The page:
Wednesday, June 18, 2014
Life has been busy for Greg Glenn the past couple of months. Greg, a former member of the Lipscomb University basketball team (he was a member of the 1986 NAIA National Champions), has accepted the position of head of school at Lipscomb Academy after serving in the same position at the Westbury Christian School in Houston, Texas since 2007. He graduated from Lipscomb with a B.A. in math education in 1986 and later received a Master of Education degree in curriculum and instruction from Houston Baptist University.
Greg, at the request of the Meyer family, was one of the speakers at former Lipscomb basketball coaching legend Don Meyer’s memorial service earlier this month in Allen Arena. He has also been traveling between Houston, Texas and Little Rock, Arkansas to be with his first grandchild born June 11. Despite all of that activity Greg still found some time to talk with Lipscombsports.com.
Originally you were cut from the Lipscomb basketball team after a three-day open tryout, but before your career was over you were a member of an NAIA National Championship team. How did all of that happen?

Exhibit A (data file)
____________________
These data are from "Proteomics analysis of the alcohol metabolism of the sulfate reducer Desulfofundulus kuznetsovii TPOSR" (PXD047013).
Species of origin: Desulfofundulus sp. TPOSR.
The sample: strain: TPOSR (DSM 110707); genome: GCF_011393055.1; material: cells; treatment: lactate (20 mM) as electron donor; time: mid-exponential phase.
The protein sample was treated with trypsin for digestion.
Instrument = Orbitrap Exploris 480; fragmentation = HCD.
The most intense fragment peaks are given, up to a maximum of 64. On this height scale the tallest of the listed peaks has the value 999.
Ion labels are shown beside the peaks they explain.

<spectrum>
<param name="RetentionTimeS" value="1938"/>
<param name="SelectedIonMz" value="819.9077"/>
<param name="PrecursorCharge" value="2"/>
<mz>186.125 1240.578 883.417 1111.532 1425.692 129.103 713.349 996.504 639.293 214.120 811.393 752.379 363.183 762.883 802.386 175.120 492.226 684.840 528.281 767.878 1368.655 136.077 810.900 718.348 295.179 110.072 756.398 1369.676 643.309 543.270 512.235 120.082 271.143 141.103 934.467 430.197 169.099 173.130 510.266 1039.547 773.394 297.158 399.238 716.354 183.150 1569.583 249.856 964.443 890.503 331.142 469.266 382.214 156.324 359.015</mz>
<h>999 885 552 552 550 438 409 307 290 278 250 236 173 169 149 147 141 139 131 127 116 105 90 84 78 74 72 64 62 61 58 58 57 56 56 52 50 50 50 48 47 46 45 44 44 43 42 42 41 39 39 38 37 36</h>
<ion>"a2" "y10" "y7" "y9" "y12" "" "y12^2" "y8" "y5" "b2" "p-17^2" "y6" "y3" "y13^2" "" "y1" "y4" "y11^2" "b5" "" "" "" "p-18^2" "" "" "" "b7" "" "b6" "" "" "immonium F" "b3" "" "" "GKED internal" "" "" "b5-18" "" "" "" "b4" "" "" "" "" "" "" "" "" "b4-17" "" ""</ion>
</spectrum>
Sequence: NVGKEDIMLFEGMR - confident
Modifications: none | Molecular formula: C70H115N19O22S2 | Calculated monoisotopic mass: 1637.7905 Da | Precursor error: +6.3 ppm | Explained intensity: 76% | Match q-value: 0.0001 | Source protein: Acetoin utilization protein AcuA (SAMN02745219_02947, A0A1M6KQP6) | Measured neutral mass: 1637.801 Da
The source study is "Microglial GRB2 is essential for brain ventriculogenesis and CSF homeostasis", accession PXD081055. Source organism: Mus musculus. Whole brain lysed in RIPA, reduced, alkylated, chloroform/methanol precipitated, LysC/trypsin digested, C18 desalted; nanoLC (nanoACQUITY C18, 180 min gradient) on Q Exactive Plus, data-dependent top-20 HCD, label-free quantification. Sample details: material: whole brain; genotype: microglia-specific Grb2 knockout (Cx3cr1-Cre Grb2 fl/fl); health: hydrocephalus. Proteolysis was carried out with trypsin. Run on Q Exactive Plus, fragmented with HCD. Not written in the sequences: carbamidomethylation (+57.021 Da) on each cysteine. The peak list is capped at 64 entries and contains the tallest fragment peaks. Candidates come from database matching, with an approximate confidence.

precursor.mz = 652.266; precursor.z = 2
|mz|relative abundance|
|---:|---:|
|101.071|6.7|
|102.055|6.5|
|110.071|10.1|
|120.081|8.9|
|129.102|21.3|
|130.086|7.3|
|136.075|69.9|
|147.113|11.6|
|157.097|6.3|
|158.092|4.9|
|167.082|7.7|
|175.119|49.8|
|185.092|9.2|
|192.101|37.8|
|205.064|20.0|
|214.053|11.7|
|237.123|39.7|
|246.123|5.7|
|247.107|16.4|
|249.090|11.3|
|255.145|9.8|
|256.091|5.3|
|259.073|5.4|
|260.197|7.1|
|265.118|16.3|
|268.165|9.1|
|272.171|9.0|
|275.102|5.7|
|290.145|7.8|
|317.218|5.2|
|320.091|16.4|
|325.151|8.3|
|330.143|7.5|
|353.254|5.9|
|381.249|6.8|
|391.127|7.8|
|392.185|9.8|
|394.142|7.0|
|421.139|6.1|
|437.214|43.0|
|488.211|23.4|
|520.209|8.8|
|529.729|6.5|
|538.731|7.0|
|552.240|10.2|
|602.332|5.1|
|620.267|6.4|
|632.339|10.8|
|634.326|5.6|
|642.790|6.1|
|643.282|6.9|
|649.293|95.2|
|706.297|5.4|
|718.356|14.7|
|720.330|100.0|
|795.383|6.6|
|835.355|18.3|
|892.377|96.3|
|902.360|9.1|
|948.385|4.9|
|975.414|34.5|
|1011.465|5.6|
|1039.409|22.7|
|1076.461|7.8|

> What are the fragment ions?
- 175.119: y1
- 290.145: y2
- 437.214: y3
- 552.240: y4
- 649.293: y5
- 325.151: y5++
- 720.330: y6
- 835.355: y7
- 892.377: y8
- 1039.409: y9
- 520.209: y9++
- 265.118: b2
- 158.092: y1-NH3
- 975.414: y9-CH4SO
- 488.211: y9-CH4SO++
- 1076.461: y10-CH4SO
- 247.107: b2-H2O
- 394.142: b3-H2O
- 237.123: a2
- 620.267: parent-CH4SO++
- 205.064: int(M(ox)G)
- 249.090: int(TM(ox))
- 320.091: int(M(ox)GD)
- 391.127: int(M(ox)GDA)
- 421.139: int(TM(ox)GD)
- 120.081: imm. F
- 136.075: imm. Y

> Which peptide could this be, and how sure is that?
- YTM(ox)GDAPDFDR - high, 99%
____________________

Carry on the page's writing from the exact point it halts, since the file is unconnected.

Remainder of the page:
“I knew I was going to try out when I came to Lipscomb and that is what I did. There were only a few of us left on day three when Coach Meyer told us he wasn’t going to keep anybody from the tryouts. It was disappointing, but I understood.
“I had only been gone from that last practice a few minutes when Coach Meyer came up to me and told me he wanted me to come by his office the next day after chapel. I don’t even know what happened. It was like a blur. He had me collating papers, stapling stuff and working as a student assistant before I even knew I was going to be a student assistant. He never really asked me if I wanted to be an assistant. There was nothing official about it. I just came back the next day.”